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Comment: Re:Contract contingency? (Score 1) 536

What is the problem with getting it installed before he moved in? I had to pay for termite inspection for a house I bought since I wasn't about to trust anyone else. If I hadn't spotted a radio tower I could link to, I would have had DSL installed in the house before I moved in. The costs of pulling out out of a DSL contract are much cheaper than trying to cope with a house in an area where you can't get connectivity.

Comment: Re:Postgres has referential integrity (Score 1) 320

by thogard (#49298667) Attached to: Why I Choose PostgreSQL Over MySQL/MariaDB

The OID concept does fix a common problem. Take a typical CRM database where you have customer account and a ship to address. At some point, the ship to address for a customer gets updated to their new office yet someone wants to check where an old order was shipped to and the programmer didn't think of it so now reprinting the old invoices show the new address. It is amazing how many times I've seen that type of problem cause massive issues in data integrity.

Comment: Re: ECC Memory (Score 2) 180

by thogard (#49222557) Attached to: Exploiting the DRAM Rowhammer Bug To Gain Kernel Privileges

ECC might be able to help the attack. If you know the state of memory and the associated ECC values you would like and can calculate a designed bit pattern with the same ECC that meets the requirements, you may be able to get the ECC hardware to flip the bit for you as you hammer bits that don't matter as much.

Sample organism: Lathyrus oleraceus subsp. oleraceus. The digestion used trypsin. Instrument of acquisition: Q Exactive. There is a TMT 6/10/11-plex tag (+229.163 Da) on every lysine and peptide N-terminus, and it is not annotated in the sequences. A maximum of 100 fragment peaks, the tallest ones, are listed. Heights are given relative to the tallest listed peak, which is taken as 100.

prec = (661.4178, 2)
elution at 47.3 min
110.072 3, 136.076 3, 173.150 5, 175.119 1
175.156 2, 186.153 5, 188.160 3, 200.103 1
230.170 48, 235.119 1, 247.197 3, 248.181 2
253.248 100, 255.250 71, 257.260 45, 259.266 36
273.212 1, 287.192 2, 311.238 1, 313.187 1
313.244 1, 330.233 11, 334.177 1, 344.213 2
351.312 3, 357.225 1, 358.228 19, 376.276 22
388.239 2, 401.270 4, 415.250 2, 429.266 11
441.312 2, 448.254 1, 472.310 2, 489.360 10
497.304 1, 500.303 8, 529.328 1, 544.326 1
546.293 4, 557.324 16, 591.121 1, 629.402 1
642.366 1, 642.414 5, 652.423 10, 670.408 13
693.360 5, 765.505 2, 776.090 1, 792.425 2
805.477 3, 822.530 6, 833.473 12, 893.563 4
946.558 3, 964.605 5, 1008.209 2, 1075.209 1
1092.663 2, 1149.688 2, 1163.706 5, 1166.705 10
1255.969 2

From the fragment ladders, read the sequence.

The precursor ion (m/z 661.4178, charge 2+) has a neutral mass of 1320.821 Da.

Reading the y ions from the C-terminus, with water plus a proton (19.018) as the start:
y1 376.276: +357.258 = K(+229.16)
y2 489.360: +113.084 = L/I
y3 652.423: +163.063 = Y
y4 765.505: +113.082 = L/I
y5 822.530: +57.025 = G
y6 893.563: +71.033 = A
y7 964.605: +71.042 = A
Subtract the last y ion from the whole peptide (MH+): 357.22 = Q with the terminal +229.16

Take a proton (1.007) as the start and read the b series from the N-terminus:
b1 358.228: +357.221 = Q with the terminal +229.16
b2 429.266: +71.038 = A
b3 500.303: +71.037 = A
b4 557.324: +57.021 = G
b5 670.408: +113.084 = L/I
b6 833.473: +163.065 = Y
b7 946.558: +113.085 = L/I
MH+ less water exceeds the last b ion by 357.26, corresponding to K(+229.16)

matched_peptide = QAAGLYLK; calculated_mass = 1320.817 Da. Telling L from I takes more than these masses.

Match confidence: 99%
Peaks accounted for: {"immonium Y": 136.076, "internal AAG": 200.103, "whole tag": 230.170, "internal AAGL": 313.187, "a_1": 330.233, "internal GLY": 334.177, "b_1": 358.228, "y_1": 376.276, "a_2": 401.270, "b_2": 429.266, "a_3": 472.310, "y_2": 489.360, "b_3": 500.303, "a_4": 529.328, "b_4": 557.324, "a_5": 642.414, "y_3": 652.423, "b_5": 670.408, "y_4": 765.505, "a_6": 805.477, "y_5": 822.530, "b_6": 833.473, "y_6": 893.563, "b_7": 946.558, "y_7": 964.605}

Hammering memory to induce writes where they shouldn't happen has been done for decades. It was used back in the days when you needed high voltages to do writes in eeproms when people found out that you could use a 5V write power supply and sometimes get bits to change if you tried enough times.. Related techniques have been used with bubble memory and iron core as well.

Comment: What stupid patents? (Score 1) 99

by thogard (#49179767) Attached to: Has the Supreme Court Made Patent Reform Legislation Unnecessary?

A friend's boss saw him talking to a valve actuator using a tapping device and told him to talk to the patent lawyer about the invention. The "invention" was using a single wire to talk to something inside containment areas where drilling holes was a bad thing so wires could cost about a million a conductor. The resulting patent application didn't have that bit in it. It did have the use of a single wire for sending code using a keying device to another device. He ended up with a patent for using Morse code complete with encoding and everything else that was invented long ago. The bit about using the old technology in a unique way was missing.

Comment: Can too healthy be bad? (Score 2) 134

by thogard (#49179677) Attached to: Treadmill Performance Predicts Mortality

There is an old test known as the Schneider Index which was used by the US Navy for divers and pilots in the 1940s. An old movie called "Dive Bomber" shows details of how the test was done at the time. The test ended the flying careers for many pilots at the time if their score decreased much. It turns out that the guys who did best in the test were the ones most likely to pass out on dive bombing runs. The Schneider Index uses reclining heart rate, blood pressure with standing and then rapid activity for about 30 seconds and then factoring in increase in pulse, BP and the time to return to normal.